JUSTICE LEADERSHIP PROGRAM 2017-18 INTERNS
Daniel de la Rosa - SEIU Local 6
Hello! My name is Daniel de la Rosa. I am a 26-year-old Cuban- American male who is fluent in Spanish and English. I was born and raised in Miami, Florida by my lovely single mother. She is my best friend, mentor, and overall favorite person in the world. I graduated from the University of Florida in 2013 with a Bachelor of Arts in Anthropology. I’ve been serving with Americorps for the last two years in Miami through a program called Florida Reading Corps. I worked as a literacy tutor in a Head Start classroom with preschool aged children. The skills and experiences I’ve gained have come to define my work ethic and character. I’ve learned how to work with intention and purpose. Some of my interests and hobbies include watching baseball, playing games of all kinds, and eating delicious food! I am eager to bring these skills along with an open mind and heart to my new life in Seattle.
Hunter Paulson-Smith - Keystone UCC & Earth Ministry
Hunter graduated from The Evergreen State College in Olympia in 2016. They majored in creative writing but also studied environmental studies, public health, and queer studies. Originally from Chicago, Hunter has lived in Arizona, North Dakota, Florida, Minnesota, and now Washington. Experiencing different parts of the country has made them more adaptable to new places and curious about other people's cultures and ways of life. Hunter is interested in finding ways to make spaces more accessible and safe for ALL members of the LGBTQ+ community. Hunter is a femme and uses they/them pronouns. They love to have discussions and learn new perspectives about the intersections of gender, race, class, and sexuality. Hunter is passionate about opening up conversations about mental health and the stigma surrounding it. In their spare time Hunter can be found listening to Queen Bey, making mixed media art, watching Keeping Up with the Kardashians, or making memes.
Bri Little - Real Change
Bri Little is DC native (who is excited to be in the other Washington) and recent William & Mary graduate. She's a poet, reader, and dog enthusiast. She has a strong sense of justice, and is interested in the intersections of identity, creative work (writing, performance art), and social activism. She believes in the strength of empathy, education, self-advocacy and community as means of achieving all forms of equity.
Amanda Agrellas - Seattle-King County Coalition on Homelessness (SKCCH)
Amanda Agrellas grew up on the mission field in Guatemala and now considers Seattle her home. She is excited to give back by working with the Seattle/King County Coalition on Homelessness to end the homelessness crisis in her community. She graduated this year from Seattle Pacific University with a degree in Sociology. At SPU she was the president of the Intersectional Feminist club, which aims to start conversations about inequality in our society and to raise awareness of issues such as gender-based violence. She is thrilled to have this opportunity to work in advocacy.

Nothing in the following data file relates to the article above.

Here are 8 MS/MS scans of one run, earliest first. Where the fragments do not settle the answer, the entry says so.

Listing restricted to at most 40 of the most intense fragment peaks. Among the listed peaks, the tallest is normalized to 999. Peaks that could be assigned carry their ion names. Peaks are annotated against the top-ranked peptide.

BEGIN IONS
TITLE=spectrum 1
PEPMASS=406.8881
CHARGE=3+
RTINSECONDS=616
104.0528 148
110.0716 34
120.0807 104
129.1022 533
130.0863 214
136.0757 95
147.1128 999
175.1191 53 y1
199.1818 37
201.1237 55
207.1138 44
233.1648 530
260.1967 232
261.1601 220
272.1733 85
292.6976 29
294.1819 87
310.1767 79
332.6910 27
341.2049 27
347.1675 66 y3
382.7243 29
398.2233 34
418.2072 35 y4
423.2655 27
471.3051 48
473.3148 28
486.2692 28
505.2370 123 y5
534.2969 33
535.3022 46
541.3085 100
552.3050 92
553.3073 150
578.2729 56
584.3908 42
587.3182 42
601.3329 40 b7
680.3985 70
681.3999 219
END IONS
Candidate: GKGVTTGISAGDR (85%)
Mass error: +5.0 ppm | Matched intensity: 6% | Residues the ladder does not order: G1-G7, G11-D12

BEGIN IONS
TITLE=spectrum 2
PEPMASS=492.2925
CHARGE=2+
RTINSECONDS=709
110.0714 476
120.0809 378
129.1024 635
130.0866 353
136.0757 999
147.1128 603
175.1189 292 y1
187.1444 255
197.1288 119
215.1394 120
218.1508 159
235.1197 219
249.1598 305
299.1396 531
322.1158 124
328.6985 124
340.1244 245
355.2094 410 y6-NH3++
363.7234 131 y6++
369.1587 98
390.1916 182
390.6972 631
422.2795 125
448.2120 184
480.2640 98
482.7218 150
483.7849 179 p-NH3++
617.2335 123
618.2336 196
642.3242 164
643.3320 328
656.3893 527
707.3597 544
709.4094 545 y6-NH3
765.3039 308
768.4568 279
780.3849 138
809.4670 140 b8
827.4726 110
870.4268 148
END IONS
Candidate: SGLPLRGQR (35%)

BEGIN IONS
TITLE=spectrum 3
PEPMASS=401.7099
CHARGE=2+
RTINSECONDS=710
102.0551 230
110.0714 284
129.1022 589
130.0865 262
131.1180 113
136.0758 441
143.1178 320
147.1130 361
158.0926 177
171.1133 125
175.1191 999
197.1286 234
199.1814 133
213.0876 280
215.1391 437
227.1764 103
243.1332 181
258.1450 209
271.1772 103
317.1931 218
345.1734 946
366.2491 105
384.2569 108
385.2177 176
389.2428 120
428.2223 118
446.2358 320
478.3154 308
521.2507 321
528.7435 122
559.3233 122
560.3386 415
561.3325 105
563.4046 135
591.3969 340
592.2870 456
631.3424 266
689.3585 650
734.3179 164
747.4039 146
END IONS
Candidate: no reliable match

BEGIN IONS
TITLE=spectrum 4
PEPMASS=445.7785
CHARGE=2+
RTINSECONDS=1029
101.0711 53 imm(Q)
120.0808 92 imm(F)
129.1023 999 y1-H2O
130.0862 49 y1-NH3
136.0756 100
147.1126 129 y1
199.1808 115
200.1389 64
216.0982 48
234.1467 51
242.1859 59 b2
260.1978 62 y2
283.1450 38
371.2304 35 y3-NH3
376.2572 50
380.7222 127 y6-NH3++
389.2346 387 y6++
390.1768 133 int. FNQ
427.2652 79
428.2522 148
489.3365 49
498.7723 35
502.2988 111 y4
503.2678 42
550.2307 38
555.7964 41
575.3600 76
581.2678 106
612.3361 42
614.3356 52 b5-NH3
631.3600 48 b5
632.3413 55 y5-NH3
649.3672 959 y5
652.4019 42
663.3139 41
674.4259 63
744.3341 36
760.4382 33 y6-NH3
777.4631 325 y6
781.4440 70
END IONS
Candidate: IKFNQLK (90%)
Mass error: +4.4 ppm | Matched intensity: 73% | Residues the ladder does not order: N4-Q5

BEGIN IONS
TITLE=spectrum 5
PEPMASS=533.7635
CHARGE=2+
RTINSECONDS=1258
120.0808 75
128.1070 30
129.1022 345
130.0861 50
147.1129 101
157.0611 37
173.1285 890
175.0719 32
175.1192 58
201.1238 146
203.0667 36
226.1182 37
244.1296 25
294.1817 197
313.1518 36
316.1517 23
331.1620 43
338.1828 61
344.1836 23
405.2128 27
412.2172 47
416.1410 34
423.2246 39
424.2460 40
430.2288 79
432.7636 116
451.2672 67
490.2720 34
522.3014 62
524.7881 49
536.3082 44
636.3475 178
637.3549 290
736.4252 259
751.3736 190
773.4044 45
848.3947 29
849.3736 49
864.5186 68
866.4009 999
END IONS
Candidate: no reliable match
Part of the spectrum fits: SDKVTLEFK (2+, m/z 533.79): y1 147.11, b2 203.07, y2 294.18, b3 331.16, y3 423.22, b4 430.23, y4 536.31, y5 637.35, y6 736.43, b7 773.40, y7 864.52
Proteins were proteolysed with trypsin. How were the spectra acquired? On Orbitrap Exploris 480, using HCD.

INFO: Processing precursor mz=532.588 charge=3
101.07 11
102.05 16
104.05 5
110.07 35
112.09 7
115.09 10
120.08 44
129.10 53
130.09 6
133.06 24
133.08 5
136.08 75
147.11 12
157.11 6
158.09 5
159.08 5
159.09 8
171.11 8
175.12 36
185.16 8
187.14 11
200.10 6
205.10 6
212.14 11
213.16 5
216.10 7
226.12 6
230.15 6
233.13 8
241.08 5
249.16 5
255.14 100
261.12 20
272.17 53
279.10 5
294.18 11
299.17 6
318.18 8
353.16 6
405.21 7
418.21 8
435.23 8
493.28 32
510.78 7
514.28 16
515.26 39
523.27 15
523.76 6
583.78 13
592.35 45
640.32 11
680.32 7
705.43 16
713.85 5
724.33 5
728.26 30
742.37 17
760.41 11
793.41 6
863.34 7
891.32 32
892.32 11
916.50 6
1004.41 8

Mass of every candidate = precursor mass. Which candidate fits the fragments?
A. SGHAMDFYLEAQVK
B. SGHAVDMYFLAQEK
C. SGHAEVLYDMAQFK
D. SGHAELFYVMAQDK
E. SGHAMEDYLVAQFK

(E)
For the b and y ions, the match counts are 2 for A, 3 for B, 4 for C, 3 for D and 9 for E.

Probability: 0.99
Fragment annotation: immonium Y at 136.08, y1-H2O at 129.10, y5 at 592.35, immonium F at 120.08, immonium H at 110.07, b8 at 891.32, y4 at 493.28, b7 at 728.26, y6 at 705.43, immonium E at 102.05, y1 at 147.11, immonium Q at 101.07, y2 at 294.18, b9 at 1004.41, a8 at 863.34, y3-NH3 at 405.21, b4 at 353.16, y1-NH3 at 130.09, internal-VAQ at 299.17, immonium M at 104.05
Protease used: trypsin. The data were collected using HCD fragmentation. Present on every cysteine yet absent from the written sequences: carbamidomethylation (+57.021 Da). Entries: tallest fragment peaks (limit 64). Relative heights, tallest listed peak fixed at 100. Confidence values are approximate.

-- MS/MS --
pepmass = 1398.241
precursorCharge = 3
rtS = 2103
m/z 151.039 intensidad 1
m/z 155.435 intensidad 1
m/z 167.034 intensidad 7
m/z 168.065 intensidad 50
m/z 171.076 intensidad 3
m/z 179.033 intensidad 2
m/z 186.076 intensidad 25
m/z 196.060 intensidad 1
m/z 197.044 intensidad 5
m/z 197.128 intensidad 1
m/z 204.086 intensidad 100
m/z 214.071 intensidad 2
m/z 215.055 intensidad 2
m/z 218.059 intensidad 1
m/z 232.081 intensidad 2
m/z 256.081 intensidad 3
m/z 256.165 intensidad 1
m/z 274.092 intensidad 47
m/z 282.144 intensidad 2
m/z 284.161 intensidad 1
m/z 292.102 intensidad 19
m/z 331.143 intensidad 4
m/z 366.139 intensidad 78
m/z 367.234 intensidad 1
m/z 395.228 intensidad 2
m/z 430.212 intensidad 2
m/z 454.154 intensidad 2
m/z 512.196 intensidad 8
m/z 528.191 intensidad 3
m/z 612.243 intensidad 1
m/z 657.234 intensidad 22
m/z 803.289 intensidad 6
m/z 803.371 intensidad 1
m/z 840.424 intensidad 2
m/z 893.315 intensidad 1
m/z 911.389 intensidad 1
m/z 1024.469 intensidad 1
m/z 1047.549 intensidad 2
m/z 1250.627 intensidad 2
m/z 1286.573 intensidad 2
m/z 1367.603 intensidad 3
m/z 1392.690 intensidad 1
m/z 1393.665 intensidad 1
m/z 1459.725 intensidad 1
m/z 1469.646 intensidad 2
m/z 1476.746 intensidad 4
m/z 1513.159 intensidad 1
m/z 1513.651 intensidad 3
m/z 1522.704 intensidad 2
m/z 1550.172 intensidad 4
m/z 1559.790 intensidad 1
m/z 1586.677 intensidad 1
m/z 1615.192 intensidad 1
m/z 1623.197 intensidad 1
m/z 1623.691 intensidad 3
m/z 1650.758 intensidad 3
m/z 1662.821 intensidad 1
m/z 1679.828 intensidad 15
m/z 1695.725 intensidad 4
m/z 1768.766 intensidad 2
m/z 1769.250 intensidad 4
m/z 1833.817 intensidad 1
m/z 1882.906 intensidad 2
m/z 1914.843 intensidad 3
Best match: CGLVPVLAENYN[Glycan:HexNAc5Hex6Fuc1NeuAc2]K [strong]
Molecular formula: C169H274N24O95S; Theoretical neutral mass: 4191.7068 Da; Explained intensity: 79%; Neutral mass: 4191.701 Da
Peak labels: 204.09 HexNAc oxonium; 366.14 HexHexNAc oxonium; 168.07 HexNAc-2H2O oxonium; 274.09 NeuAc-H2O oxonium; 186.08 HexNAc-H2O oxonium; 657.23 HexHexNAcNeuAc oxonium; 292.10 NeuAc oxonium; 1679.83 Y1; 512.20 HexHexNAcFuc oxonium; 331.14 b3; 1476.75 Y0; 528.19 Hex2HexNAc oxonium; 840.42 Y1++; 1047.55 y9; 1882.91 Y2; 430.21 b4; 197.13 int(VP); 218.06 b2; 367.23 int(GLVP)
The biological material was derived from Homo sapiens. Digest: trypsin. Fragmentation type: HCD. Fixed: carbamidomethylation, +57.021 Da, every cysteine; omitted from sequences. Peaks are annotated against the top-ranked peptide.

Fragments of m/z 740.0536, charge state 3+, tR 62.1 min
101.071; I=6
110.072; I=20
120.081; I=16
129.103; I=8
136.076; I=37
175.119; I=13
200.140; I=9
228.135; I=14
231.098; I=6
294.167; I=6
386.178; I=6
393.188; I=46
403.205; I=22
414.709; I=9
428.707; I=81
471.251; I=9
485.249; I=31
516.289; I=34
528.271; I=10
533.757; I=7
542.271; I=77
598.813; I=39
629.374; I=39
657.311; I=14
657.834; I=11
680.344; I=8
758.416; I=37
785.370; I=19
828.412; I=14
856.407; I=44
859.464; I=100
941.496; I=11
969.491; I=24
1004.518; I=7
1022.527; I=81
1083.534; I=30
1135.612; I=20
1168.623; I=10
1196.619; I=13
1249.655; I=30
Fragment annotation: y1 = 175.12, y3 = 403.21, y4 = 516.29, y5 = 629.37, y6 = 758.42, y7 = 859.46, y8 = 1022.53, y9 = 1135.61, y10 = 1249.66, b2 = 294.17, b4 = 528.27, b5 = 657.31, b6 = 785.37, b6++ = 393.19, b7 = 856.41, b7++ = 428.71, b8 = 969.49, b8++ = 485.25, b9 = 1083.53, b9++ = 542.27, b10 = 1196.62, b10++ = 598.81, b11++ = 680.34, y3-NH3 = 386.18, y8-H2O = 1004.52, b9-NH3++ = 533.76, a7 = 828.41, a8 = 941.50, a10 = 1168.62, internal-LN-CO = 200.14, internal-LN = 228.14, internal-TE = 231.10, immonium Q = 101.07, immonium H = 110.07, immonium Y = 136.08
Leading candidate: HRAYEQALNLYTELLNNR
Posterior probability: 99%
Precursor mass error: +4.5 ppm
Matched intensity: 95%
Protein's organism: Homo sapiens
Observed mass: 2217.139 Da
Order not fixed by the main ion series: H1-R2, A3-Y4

Erica West - Church Council of Greater Seattle
Erica N. West is thrilled to join the Justice Leadership Program and embark on her call to faith and social justice in the Pacific Northwest. Erica originally hails from Alexandria, Virginia in the D.C. metropolitan area and is a recent graduate of William & Mary in Williamsburg, Virginia, where she double majored in American Studies and Government. At William & Mary, Erica played a key role in bringing gender inclusive housing options to campus and holding the university's administration accountable via organizing with Black Lives Matter Williamsburg. She joins the Church Council of Greater Seattle in organizing and advocating for immigrant rights, affordable housing and economic justice. Erica is excited to engage in communal living and further investigate the intersection between community organizing and faith.
Leda Zakarison - Earth Ministry
Leda Zakarison is a fourth-generation daughter of the Palouse, born and raised among the rolling hills in Pullman, WA. She is a lifelong UCC member and spent her summers at Camp N-Sid-Sen, the UCC camp on Lake Coeur d’Alene. Leda graduated from Whitman College in 2016 with a B.A. in Religious Studies and a minor in French. While at Whitman, Leda discovered a passion for interfaith ministry and advocacy. She worked for three years as an intern in Whitman's Office of Religious and Spiritual Life and at Whitman’s chapter of Better Together, an organization that promotes interfaith understanding on college campuses through conversations and direct service work. Leda also served for one year as a coordinating intern for Whitman's Mentor Program, where she helped pair Whitman students with local elementary school students in need of a positive and consistent role model. She also led a week-long service trip to Detroit, MI and participated in several other service trips, including one to the Confederated Tribes of the Umatilla Indian Reservation. Leda recently moved to Seattle, and she is so grateful to get the chance to learn even more about her new community through JLP.